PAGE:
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    • By NASA
      View of Gateway’s Habitation and Logistics Outpost (HALO) at a Thales Alenia Space facility in Turin, Italy.Thales Alenia Space An interplay of light and shadows cast the docking ports for Gateway, humanity’s first space station around the Moon, into sharp relief. 
      Built by NASA commercial partner Northrup Grumman, HALO (Habitation and Logistics Outpost), is one of four modules where international teams of astronauts will live, conduct science, and prepare for missions to the lunar South Pole region. The module’s main structure is currently undergoing testing in Turin, Italy. One docking port seen inside HALO, image right, is where a cargo spacecraft and Gateway’s Lunar View module, provided by ESA (European Space Agency), will dock. The docking port shown outside of HALO, image left, is where the SpaceX Starship and the Blue Origin Blue Moon Human Landing Systems will dock during the Artemis IV and V missions, respectively.
      Gateway will launch to lunar orbit with the Power and Propulsion Element, provided by Maxar Space Systems, and later expand with ESA’s Lunar I-Hab and Lunar View modules, the Crew and Science Airlock provided by the Mohammed Bin Rashid Space Centre, advanced external robotics provided by CSA (Canadian Space Agency), and critical hardware from JAXA (Japan Aerospace Exploration Agency).
      NASA and its international partners will explore the scientific mysteries of deep space with Gateway. The space station is central to the Artemis architecture that will return humans to lunar surface for scientific discovery and chart a path for the first humans to Mars.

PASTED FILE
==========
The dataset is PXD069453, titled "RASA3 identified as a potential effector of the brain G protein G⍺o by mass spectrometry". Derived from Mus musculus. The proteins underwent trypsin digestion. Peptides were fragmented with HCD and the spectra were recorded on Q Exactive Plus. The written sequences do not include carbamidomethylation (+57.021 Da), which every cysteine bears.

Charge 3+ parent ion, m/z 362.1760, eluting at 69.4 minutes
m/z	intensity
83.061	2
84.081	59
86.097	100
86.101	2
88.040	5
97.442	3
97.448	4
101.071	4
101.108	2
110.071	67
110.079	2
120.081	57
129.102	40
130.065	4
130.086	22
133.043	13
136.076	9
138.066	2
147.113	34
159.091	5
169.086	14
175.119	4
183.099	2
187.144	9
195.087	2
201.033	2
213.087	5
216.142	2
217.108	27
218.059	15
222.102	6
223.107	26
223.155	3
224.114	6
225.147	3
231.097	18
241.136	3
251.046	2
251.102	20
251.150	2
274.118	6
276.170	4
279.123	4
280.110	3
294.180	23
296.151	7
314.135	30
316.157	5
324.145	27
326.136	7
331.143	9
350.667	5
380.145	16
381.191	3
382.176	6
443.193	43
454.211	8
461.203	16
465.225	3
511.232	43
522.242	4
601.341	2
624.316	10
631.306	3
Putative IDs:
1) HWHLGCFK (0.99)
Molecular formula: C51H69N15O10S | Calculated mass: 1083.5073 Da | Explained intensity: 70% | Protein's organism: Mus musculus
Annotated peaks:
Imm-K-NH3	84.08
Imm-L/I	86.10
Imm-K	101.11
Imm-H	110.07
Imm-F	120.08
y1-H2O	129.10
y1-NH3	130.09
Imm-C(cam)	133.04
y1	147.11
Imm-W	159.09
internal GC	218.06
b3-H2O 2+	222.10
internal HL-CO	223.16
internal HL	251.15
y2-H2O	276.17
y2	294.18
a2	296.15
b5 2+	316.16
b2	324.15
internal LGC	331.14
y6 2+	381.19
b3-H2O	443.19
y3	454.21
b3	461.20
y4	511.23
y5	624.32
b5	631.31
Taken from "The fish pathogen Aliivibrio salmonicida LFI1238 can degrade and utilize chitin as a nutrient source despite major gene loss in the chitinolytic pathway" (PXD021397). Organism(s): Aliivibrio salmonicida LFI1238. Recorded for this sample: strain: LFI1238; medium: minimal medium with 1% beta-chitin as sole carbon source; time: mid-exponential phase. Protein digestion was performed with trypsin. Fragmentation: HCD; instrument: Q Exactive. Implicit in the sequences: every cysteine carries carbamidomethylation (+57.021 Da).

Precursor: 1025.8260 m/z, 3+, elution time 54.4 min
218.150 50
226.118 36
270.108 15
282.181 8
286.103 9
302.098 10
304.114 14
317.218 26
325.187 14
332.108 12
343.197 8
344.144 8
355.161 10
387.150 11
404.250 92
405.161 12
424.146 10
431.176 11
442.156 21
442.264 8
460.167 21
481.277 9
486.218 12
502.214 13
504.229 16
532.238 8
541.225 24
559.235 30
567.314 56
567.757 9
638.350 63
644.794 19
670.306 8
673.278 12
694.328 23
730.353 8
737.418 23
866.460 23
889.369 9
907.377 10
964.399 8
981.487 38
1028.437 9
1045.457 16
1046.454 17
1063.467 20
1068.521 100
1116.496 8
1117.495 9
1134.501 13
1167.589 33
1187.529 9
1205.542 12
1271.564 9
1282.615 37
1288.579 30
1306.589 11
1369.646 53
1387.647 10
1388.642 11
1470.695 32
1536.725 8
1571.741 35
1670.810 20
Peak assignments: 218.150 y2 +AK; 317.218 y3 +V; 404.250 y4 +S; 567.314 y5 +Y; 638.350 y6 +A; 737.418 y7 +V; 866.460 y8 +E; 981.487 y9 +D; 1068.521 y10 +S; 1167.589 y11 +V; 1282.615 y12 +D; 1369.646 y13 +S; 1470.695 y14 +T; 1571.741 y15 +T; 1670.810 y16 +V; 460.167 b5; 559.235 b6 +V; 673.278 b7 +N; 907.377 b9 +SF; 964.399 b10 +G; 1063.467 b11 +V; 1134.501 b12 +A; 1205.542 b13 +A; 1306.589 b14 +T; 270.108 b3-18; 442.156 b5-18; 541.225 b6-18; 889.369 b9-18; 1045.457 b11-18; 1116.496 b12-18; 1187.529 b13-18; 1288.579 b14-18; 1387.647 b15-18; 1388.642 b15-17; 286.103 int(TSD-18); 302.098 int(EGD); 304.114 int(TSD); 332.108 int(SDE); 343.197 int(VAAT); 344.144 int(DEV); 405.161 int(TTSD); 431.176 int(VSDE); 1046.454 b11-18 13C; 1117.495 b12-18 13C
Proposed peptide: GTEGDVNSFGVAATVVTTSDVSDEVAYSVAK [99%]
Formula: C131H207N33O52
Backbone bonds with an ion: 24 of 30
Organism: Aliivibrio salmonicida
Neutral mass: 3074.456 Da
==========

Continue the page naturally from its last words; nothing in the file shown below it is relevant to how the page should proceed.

An artist’s concept image of a docking port on Gateway’s HALO module.NASA/Alberto Bertolin, Bradley Reynolds An artist’s concept image of the Gateway space station showing ESA’s Lunar View module and a government-reference Human Landing System docked to HALO.NASA Learn More About Gateway Facebook logo @NASAGateway @NASA_Gateway Instagram logo @nasaartemis Share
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      Last Updated Jul 10, 2024 EditorBriana R. ZamoraContactBriana R. Zamorabriana.r.zamora@nasa.gov Related Terms
      Artemis Earth's Moon Gateway Program Gateway Space Station Humans in Space Johnson Space Center Explore More
      5 min read From Polar Peaks to Celestial Heights: Christy Hansen’s Unique Path to Leading NASA’s Commercial Low Earth Orbit Development Program 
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    • By European Space Agency
      ESA’s Earth Return Orbiter, the first spacecraft that will rendezvous and capture an object around another planet, passed a key milestone to bring the first Mars samples back to Earth.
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    • By NASA
      From the left, NASA Kennedy Space Center’s, Maui Dalton, project manager, engineering; Katherine Zeringue, cultural resources manager; Janet Petro, NASA Kennedy Space Center director; and Ismael Otero, project manager, engineering, unveil a large bronze historical marker plaque at the location of NASA Kennedy’s original headquarters building on Tuesday, May 28, 2024. Approved in April 2023 as part of the State of Florida’s Historical Markers program in celebration of National Historic Preservation Month, the marker commemorates the early days of space exploration and is displayed permanently just west of the seven-story, 200,000 square foot Central Campus Headquarters Building, which replaced the old building in 2019.Photo credit:: NASA/Mike Chambers Current and former employees of NASA’s Kennedy Space Center in Florida gathered recently to celebrate the installation of a Florida Historical Marker cast in bronze at the location of the spaceport’s old headquarters building.
      The first of its kind inside the center’s secure area, the marker is the latest example of the center’s commitment to remembering its rich history as it continues to launch humanity’s future.
      At the forefront of NASA Kennedy’s commitment to preservation is Katherine Zeringue, who serves as cultural resources manager, overseeing the center’s historic resources from buildings to historic districts to archaeological sites.